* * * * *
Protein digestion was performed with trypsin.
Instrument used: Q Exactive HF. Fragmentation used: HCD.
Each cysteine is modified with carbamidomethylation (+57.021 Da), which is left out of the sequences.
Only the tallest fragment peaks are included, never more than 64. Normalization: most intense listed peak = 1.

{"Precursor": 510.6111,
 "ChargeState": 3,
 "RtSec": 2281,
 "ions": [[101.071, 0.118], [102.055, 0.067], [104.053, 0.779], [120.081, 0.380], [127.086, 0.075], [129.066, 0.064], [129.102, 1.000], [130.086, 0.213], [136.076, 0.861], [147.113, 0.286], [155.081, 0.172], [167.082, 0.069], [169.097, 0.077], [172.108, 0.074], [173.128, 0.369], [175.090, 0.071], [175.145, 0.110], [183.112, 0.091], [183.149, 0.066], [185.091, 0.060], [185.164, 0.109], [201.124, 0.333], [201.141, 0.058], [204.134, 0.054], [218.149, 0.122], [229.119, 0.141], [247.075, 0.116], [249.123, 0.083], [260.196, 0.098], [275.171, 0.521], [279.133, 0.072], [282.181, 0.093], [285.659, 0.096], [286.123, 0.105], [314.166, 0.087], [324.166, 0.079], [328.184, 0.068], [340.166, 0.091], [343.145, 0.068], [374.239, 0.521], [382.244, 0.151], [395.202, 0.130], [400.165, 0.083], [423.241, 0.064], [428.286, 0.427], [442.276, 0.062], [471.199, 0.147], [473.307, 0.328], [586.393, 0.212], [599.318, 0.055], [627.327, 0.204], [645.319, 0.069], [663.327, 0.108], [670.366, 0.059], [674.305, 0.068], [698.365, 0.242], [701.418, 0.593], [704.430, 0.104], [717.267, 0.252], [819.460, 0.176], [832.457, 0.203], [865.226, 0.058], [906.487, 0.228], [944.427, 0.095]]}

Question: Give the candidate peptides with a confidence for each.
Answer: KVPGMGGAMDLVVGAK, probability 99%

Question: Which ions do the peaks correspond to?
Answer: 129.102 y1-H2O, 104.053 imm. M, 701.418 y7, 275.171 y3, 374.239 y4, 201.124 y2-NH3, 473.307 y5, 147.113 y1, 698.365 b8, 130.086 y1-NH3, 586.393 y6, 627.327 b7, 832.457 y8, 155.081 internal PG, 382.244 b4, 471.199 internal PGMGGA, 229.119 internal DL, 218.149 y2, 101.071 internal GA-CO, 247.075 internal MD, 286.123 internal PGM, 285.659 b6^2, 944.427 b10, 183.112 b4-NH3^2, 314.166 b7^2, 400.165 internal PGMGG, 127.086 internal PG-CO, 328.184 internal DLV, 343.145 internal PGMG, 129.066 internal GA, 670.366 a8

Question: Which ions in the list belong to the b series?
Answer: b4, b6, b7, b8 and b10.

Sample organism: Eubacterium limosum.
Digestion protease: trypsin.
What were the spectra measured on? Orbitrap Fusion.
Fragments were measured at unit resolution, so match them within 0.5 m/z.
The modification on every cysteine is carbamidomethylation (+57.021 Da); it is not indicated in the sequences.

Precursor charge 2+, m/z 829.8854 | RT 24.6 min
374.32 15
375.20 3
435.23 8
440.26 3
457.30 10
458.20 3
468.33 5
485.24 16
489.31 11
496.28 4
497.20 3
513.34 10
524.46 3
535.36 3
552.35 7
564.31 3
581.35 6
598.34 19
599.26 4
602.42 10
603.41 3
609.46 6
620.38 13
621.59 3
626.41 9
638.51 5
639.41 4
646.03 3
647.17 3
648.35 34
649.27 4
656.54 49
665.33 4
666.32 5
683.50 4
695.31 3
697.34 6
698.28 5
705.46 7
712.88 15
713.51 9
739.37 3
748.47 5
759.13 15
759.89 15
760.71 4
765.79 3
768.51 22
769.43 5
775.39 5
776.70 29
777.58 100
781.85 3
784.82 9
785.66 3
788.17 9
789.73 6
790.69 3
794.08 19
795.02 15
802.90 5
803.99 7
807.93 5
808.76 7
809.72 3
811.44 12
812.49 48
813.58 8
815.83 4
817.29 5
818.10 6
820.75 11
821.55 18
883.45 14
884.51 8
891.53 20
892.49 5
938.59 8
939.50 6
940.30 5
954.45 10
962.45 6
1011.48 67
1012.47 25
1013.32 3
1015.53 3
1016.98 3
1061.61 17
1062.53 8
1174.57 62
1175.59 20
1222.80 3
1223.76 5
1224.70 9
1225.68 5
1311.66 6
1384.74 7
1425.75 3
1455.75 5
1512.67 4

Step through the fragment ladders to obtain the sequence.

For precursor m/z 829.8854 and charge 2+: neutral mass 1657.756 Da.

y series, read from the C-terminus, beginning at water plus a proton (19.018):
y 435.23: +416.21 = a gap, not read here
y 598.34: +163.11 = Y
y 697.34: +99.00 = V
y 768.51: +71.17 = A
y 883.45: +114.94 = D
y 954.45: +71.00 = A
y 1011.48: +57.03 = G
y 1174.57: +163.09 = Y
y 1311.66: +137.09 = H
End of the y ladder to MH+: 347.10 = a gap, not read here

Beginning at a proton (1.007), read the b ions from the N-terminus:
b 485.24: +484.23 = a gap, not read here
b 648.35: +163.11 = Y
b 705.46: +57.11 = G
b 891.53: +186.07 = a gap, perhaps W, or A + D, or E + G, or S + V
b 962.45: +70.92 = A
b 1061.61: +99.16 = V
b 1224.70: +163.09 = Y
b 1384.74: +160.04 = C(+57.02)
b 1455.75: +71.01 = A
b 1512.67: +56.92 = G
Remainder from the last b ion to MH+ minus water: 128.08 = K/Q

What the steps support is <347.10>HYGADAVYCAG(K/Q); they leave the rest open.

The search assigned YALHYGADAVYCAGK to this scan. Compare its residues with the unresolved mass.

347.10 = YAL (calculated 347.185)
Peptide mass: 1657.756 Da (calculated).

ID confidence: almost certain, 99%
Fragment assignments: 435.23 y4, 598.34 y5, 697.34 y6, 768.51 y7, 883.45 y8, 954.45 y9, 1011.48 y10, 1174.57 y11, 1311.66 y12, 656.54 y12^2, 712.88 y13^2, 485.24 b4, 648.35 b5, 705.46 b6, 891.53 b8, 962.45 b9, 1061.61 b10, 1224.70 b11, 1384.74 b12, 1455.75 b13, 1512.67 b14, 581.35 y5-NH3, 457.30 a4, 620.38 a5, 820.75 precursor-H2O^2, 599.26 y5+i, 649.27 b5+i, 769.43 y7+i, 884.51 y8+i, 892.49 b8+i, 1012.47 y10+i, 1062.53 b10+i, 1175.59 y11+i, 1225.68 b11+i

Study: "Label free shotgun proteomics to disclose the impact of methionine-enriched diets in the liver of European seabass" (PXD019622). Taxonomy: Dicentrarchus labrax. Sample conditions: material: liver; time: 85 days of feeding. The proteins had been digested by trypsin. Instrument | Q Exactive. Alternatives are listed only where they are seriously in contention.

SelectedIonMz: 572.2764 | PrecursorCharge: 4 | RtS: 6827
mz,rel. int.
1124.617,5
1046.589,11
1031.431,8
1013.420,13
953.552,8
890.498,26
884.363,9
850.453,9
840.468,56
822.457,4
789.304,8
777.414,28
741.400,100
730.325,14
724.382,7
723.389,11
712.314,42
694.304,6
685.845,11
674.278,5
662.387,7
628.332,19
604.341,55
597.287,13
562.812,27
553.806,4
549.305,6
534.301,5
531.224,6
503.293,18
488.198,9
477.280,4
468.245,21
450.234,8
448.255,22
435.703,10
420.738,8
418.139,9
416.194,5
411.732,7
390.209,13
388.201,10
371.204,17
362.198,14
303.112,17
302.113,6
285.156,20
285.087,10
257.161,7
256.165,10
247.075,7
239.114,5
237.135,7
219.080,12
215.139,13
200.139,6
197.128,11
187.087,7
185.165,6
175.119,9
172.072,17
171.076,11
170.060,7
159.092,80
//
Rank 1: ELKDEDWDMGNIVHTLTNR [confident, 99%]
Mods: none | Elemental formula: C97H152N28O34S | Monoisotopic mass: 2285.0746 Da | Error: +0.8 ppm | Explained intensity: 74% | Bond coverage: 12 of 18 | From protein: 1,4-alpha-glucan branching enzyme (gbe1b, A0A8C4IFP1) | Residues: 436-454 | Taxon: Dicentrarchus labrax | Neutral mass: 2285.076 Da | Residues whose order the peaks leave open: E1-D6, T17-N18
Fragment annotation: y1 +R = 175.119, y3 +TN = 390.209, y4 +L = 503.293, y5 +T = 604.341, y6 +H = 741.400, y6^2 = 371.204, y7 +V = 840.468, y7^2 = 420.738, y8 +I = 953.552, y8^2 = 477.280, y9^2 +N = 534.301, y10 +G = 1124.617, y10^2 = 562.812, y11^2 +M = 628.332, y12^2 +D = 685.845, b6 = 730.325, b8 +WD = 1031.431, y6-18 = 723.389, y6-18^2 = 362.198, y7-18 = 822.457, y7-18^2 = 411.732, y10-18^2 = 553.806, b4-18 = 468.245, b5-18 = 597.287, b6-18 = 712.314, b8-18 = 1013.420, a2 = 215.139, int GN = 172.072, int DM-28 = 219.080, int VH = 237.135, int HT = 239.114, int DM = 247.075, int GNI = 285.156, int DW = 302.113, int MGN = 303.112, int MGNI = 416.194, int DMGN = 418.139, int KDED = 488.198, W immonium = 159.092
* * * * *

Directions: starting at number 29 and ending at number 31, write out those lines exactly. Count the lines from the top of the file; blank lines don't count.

489.31 11
496.28 4
497.20 3